As of Saturday, unlocking a cellphone is against US law.
The process, which allows you to use your handset with a network other than the one you bought it from, has just become illegal again as part of the Digital Millennium Copyright Act (DMCA).
Unlocking was formerly allowed under an exemption to the act, ABC News explains, but in October 2012 the the US Copyright Office and Library of Congress decided not to renew the clause and it expired on Jan. 26.
Now, you must obtain your carrier's permission to unlock your phone or face a potential fine of up to $2,500. Anyone found unlocking handsets for profit could be forced to pay up to $500,000 and may even go to jail, according to ABC.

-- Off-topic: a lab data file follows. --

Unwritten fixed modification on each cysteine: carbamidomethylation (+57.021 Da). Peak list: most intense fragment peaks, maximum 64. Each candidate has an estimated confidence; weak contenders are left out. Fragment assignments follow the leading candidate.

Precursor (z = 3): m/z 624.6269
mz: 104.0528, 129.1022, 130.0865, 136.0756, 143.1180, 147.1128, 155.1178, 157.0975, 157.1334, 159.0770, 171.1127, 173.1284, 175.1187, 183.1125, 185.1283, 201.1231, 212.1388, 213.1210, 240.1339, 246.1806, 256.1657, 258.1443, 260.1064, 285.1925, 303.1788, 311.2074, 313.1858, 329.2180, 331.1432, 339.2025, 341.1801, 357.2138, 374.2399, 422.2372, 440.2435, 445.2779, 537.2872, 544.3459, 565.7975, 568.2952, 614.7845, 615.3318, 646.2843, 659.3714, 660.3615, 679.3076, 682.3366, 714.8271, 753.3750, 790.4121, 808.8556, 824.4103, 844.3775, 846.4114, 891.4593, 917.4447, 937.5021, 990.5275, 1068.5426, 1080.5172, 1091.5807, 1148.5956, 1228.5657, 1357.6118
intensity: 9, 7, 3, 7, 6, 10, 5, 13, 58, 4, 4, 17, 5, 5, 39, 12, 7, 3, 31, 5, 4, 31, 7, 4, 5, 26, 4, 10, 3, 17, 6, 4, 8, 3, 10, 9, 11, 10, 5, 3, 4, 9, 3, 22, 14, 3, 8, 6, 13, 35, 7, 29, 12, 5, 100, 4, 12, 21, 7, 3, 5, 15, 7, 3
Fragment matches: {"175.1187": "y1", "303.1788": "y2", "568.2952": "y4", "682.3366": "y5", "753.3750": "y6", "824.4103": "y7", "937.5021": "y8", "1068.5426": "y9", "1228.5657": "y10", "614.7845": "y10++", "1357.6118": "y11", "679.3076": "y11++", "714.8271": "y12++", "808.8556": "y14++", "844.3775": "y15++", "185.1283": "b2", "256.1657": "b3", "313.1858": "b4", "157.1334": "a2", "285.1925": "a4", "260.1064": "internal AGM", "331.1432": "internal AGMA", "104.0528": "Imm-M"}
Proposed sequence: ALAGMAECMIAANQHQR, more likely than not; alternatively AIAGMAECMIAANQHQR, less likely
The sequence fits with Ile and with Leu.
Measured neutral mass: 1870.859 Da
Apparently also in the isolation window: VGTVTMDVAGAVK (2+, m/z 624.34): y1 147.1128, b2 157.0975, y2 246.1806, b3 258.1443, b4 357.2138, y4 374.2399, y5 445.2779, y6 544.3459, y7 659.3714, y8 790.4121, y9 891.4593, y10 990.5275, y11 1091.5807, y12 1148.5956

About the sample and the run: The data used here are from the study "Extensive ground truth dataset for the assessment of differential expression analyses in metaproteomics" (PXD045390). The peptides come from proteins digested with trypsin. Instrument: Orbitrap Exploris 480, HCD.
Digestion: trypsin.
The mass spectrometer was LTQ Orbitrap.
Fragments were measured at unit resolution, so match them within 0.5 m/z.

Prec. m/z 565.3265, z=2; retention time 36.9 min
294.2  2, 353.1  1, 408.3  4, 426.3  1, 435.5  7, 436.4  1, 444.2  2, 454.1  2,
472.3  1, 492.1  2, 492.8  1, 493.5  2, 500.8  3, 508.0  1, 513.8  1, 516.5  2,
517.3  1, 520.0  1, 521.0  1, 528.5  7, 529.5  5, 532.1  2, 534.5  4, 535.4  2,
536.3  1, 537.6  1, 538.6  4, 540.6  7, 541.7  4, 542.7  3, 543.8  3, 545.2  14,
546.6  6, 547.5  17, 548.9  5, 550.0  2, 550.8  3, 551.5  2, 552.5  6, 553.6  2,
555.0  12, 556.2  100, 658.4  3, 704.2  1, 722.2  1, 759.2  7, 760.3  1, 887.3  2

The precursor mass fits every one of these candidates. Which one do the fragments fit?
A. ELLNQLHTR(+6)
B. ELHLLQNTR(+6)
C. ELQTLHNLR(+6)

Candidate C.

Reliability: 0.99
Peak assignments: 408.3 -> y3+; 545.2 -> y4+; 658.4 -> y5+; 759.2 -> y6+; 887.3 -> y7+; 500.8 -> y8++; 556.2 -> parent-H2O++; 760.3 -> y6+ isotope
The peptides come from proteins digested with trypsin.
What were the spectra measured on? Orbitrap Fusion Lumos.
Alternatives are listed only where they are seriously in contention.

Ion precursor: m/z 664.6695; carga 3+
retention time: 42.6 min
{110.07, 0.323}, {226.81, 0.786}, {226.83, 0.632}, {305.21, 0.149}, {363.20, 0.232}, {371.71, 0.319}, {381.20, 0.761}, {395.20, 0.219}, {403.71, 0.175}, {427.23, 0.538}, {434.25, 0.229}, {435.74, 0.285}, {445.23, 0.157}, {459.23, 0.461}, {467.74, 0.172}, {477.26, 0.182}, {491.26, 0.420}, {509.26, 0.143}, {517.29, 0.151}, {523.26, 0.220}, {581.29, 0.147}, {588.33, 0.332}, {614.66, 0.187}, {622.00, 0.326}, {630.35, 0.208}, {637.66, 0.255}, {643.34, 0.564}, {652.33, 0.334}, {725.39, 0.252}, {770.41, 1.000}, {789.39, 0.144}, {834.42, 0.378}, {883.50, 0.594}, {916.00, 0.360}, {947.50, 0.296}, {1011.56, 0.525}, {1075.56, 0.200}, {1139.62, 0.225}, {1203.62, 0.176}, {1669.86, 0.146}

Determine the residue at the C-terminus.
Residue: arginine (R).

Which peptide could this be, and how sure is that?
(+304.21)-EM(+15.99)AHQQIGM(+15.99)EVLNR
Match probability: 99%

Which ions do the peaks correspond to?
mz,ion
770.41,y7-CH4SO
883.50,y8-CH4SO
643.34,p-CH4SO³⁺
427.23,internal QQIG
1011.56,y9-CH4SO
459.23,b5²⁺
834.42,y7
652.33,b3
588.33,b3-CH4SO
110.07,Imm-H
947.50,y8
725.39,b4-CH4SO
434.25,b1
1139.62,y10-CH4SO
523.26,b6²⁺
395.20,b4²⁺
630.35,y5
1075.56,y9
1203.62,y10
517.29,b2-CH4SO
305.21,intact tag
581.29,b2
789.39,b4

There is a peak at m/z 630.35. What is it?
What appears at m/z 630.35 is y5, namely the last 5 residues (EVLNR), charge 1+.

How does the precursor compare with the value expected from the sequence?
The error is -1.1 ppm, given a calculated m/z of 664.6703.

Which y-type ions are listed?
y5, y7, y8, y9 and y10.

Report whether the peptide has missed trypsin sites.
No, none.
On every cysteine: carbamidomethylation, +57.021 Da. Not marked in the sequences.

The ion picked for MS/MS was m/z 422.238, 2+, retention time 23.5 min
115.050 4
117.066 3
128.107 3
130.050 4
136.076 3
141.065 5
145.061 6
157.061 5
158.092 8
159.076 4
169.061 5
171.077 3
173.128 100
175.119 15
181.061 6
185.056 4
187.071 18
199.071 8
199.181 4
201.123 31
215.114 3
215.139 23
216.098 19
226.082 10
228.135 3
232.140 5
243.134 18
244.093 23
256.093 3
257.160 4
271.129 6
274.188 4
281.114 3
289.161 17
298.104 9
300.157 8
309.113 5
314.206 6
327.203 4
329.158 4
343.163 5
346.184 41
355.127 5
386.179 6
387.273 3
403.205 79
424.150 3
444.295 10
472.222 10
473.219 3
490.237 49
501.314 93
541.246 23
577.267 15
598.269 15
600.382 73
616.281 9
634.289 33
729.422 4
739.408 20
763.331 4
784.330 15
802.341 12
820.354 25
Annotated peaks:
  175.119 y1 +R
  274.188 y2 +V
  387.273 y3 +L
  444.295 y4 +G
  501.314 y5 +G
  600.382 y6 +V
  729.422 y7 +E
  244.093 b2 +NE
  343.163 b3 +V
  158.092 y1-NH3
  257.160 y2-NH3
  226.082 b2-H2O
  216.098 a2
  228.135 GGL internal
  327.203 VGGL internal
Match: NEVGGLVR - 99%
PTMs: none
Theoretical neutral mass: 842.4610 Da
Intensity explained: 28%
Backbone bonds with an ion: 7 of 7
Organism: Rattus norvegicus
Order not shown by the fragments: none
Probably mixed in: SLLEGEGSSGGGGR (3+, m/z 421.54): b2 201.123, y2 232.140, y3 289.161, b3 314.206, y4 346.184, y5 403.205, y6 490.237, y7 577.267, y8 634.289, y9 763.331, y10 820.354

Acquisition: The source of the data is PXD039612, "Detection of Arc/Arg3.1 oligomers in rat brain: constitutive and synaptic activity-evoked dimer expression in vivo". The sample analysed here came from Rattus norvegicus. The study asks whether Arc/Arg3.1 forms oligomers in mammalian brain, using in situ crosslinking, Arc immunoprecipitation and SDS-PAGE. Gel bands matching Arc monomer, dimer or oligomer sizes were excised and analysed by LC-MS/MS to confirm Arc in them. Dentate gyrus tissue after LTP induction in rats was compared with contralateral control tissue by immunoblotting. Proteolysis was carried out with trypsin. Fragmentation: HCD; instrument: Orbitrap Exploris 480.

That said, "it's not like police officers will come knocking on your door if you decide to unlock your cellphone," the New York Times assures. It's more likely suspected offenders will get warnings from phone companies.
And you can still legally purchase an unlocked phone new (though usually for a higher price), tech site All Things D points out, while some networks will agree to unlock your handset once your contract with them is up.
Networks argue that the reform is necessary to stop people selling on the phones they got free or discounted with their contract, or dealing in stolen handsets.
But consumer rights groups say phones are the user's property, and users should be able to do what they like with them.
Campaigners are petitioning the White House for unlocking to be legalized permanently, Mashable reported.
"Consumers will be forced to pay exorbitant roaming fees to make calls while traveling abroad," the online petition reads. "It reduces consumer choice, and decreases the resale value of devices that consumers have paid for in full."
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